Netflix seems to have an array skill of immaculate storytelling and constant amusement when it comes to tales of thrilling dramas and dark-toned, serious storylines. Whether it be a political drama; House of Cards, or the story of an overwhelming power through a single individual, or whether it be the lethal or subtle Narcos, Netflix has given us every reason to rejoice!
The Crown is another in the production line of brilliance in filming and storytelling such that it keeps you hooked and amused at the same time. The Crown is a hybrid of the former two storylines and signifies its own individual prowess in subtleness and uniformity.
The Crown follows the historically inspired royal world of Princess Elizabeth (Claire Foy) and her Royal Family during the mid-20th Century, in the reign of an ailing King George (Jared Harris) and the 2nd reign of Winston Churchill (John Lithgow) as Prime Minister.
It starts with the marriage of a youthful Elizabeth with Lt. Phillip Mountbatten (Matt Smith) while Winston Churchill and King George deal with the post-war political and royal circumstances of United Kingdom.
As the ailing King starts to realize he may not have enough time to carry out his royal duties, he transfers his duties on to his daughter Princess Elizabeth. While an old Winston Churchill, in his 2nd reign as Prime Minister, is already being haunted by his party to be replaced as things start to look bleak. Thus, it is up to a young Elizabeth to carry the mantle left by her father and lead the nation into a new dawn with the help of her husband.
Thus, it is up to a young Elizabeth to carry the mantle left by her father and lead the nation into a new dawn with the help of her husband.
The show in itself does not boast any big name actors or any thrilling set-pieces that may threaten to overcomplicate the plot. But rather it signifies magnificence in production, directio, and acting.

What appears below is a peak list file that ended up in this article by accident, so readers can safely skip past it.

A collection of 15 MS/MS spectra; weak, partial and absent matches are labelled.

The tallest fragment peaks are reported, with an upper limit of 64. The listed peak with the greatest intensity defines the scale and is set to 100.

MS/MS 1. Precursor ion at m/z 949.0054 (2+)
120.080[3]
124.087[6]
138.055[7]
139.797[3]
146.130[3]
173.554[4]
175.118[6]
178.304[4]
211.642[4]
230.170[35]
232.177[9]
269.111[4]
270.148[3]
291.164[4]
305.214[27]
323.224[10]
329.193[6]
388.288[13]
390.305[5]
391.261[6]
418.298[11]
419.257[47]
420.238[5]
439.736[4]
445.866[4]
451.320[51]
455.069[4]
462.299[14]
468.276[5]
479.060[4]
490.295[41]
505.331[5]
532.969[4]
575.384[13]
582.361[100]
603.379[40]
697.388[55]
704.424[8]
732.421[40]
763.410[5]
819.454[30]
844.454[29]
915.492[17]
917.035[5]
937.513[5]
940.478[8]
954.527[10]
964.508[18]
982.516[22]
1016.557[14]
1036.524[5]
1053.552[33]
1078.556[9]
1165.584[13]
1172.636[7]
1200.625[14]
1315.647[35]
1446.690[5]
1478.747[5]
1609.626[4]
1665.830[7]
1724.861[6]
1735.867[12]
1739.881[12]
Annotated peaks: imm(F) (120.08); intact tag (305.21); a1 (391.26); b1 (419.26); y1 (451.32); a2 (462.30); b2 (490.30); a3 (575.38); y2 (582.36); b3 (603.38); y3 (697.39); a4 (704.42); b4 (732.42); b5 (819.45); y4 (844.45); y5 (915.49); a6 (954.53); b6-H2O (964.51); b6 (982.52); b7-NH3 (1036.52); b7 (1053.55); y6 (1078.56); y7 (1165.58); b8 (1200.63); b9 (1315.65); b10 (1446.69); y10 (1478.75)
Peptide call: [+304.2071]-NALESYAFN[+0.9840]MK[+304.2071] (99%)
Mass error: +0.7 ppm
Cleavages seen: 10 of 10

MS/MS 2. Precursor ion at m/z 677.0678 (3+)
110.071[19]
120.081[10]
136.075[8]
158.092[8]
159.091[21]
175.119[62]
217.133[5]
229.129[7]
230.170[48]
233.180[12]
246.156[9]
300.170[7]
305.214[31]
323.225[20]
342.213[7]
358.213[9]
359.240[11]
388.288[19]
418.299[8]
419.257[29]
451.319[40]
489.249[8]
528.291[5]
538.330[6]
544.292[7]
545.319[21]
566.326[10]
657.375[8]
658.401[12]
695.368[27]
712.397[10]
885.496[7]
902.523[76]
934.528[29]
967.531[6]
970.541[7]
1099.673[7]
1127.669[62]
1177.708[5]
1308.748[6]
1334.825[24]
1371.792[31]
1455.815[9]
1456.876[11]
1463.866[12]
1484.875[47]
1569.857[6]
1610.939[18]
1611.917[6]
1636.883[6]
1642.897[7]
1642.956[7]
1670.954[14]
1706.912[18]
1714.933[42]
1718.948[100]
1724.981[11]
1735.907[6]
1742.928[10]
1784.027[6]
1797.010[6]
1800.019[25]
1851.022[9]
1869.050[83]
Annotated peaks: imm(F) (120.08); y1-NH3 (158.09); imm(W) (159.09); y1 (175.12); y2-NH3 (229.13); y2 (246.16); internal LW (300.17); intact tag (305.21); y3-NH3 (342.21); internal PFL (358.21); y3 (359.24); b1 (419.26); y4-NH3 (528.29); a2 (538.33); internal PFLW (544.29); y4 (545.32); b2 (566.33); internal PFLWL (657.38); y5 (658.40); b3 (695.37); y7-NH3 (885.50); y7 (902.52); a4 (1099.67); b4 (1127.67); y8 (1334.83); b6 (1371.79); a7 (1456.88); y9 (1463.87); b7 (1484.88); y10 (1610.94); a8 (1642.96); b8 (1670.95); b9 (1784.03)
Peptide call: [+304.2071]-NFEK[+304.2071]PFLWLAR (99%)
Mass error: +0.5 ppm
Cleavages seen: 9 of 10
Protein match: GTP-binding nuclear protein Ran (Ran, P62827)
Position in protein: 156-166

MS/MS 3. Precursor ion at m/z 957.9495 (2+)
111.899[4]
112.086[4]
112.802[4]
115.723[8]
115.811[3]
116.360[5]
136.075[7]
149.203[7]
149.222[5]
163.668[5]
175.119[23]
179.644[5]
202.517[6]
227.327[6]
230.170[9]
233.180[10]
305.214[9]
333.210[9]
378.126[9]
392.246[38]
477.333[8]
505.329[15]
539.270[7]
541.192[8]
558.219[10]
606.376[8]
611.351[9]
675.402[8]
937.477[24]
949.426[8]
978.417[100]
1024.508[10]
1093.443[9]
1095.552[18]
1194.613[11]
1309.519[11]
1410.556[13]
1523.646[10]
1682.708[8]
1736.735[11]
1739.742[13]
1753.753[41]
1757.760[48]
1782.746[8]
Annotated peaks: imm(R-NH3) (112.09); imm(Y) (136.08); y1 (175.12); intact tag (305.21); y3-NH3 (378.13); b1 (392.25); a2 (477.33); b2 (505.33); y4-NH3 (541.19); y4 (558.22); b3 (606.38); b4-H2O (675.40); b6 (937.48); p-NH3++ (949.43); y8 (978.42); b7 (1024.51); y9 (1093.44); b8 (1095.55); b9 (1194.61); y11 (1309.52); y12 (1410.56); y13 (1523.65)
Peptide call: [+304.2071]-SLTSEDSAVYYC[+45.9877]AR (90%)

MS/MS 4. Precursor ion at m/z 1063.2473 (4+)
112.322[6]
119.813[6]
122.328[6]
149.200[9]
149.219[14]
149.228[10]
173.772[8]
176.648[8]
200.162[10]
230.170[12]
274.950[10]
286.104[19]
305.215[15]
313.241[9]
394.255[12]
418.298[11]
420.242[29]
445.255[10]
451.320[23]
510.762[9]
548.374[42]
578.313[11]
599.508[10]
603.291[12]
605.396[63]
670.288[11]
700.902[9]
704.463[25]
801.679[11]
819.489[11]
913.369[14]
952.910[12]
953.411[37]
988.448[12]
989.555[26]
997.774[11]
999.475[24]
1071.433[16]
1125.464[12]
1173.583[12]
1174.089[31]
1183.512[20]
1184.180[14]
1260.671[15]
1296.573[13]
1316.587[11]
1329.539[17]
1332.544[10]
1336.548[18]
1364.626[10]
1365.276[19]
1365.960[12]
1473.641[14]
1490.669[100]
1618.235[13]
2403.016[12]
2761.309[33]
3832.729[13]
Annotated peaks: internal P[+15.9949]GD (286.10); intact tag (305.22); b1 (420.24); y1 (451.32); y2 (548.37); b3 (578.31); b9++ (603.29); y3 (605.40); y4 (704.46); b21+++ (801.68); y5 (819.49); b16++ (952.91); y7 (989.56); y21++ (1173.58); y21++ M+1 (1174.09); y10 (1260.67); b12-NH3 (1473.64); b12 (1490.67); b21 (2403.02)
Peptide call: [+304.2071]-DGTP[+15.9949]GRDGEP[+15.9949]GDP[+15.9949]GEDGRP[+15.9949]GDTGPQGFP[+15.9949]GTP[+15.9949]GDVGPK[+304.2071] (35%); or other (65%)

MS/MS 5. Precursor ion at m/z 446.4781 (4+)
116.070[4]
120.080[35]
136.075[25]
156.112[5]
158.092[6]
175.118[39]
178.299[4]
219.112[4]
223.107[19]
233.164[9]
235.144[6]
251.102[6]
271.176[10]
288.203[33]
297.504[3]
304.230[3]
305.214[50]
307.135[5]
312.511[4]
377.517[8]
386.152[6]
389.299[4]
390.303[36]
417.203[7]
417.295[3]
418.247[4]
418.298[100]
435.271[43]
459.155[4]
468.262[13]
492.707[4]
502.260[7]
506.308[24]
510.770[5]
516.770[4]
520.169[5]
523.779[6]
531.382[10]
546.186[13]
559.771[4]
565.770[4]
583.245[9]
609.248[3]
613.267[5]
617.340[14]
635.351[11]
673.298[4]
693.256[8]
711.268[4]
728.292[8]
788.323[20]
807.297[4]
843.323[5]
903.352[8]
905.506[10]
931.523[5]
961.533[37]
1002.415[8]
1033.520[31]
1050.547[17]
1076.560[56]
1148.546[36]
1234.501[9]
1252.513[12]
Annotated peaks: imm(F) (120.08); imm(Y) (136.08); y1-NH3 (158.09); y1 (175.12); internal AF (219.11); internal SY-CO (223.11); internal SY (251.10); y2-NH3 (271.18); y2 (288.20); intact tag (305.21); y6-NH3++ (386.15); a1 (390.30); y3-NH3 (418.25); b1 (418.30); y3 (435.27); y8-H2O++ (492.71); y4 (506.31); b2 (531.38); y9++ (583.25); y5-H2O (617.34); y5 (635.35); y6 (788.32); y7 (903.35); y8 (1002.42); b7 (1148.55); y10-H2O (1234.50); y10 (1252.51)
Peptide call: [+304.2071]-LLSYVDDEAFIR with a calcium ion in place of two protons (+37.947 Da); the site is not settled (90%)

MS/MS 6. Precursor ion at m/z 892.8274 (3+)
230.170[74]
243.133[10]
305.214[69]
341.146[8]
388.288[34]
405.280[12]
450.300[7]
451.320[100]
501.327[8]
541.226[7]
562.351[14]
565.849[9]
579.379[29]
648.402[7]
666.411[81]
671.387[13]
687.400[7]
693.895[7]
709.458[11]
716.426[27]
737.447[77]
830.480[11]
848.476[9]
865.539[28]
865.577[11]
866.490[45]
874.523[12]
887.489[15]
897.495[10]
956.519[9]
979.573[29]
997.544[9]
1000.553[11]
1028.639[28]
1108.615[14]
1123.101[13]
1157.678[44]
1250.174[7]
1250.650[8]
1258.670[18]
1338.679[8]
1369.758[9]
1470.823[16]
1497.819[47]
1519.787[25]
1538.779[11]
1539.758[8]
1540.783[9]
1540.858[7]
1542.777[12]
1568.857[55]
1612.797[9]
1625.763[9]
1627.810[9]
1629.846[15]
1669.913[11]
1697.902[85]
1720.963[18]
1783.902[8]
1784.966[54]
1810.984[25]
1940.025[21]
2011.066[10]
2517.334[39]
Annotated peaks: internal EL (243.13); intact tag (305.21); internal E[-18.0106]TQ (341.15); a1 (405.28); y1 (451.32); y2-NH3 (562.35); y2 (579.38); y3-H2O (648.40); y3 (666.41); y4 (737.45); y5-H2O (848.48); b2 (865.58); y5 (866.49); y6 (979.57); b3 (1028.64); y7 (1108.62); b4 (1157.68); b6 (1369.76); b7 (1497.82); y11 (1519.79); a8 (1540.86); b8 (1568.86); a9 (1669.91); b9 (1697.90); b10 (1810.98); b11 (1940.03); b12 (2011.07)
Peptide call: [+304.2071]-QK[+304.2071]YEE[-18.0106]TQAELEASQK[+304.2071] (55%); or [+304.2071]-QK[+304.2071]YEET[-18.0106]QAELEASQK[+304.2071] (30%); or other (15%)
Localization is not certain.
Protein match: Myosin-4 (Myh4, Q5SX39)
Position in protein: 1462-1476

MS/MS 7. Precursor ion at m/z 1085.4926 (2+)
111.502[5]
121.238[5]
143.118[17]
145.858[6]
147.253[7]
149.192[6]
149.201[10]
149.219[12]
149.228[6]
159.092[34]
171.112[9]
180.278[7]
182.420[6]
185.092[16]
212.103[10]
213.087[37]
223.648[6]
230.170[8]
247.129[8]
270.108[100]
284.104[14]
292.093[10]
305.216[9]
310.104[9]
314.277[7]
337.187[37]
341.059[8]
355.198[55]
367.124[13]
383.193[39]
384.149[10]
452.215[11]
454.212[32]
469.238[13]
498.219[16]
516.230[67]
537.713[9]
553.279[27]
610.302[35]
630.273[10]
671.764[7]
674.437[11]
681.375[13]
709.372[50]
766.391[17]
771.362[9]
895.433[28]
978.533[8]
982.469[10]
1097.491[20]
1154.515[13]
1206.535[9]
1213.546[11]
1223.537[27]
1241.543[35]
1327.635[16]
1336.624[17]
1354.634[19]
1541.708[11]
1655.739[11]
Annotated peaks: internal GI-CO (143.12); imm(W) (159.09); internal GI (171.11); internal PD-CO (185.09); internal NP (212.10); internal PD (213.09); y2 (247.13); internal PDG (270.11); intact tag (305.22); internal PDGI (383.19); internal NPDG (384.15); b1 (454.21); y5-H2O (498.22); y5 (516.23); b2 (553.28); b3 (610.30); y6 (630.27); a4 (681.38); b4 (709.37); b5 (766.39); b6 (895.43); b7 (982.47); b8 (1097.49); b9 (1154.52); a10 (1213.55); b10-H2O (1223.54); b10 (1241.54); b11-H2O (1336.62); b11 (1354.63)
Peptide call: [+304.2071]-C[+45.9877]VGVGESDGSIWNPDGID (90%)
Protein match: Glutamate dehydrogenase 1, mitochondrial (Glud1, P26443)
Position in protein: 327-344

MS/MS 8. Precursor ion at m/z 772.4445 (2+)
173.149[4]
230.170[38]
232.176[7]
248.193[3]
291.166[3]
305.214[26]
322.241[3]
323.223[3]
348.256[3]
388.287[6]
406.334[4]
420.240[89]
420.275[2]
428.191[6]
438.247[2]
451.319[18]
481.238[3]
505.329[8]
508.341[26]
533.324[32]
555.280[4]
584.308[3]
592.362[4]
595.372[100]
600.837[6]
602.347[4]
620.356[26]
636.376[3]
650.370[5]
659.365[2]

The backdrop in itself is award-worthy, the environment and subtle accuracy of mid-century UK are fantastic. The first few episodes give an amusing outlook to what an exciting prospect one would expect moving forward. The story unfolds gradually where it provides you an introduction
The story unfolds gradually where it provides you an introduction of the royal family’s relation and behavior with one another and where the family stands in itself. While it also conjectures the faith the people of the party have in Winston Churchill as the party leader and how his relation to the King was integral to his role as the Prime Minister. It also quite aptly encompasses the challenge a young Elizabeth has to face in replacing her father as the Queen.
The internal relations of the Royal Family give it some of Downton Abbey vibe with more of an enthralling take into how a simple misstep could lead to dangerous circumstances. The performances of John Lithgow as Churchill and Claire Foy as Queen Elizabeth have certainly caught my eye. Where Churchill has to stand in the face of adversary and show illicit authority in order to defy his party’s expectations.
While a young Elizabeth has to show the maturity of a leader at a young age to gain the confidence of the people and the family to lead them in such a bleak period. The initial look on the first few episodes has already got me hooked and suggests that there is much more to come.
While it might be a bit slow for some people’s liking, I would definitely recommend watching if you’re looking for a historical drama and a political thriller.
Contributed by Danish Masood.